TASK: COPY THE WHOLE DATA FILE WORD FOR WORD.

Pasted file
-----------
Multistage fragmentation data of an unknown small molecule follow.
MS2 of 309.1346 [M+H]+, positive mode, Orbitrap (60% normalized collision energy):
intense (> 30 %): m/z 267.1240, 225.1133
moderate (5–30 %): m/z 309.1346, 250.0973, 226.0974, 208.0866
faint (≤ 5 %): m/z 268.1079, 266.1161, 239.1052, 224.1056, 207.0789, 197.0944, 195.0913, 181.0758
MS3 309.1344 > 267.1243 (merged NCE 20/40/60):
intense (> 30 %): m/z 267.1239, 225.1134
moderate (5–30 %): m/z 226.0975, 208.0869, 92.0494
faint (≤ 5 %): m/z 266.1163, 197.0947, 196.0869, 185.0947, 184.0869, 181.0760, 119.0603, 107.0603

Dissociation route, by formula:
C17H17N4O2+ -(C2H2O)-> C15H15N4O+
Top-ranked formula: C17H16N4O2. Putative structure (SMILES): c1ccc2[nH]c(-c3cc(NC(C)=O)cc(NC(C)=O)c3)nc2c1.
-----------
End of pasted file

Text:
Multistage fragmentation data of an unknown small molecule follow.
MS2 of 309.1346 [M+H]+, positive mode, Orbitrap (60% normalized collision energy):
intense (> 30 %): m/z 267.1240, 225.1133
moderate (5–30 %): m/z 309.1346, 250.0973, 226.0974, 208.0866
faint (≤ 5 %): m/z 268.1079, 266.1161, 239.1052, 224.1056, 207.0789, 197.0944, 195.0913, 181.0758
MS3 309.1344 > 267.1243 (merged NCE 20/40/60):
intense (> 30 %): m/z 267.1239, 225.1134
moderate (5–30 %): m/z 226.0975, 208.0869, 92.0494
faint (≤ 5 %): m/z 266.1163, 197.0947, 196.0869, 185.0947, 184.0869, 181.0760, 119.0603, 107.0603

Dissociation route, by formula:
C17H17N4O2+ -(C2H2O)-> C15H15N4O+
Top-ranked formula: C17H16N4O2. Putative structure (SMILES): c1ccc2[nH]c(-c3cc(NC(C)=O)cc(NC(C)=O)c3)nc2c1.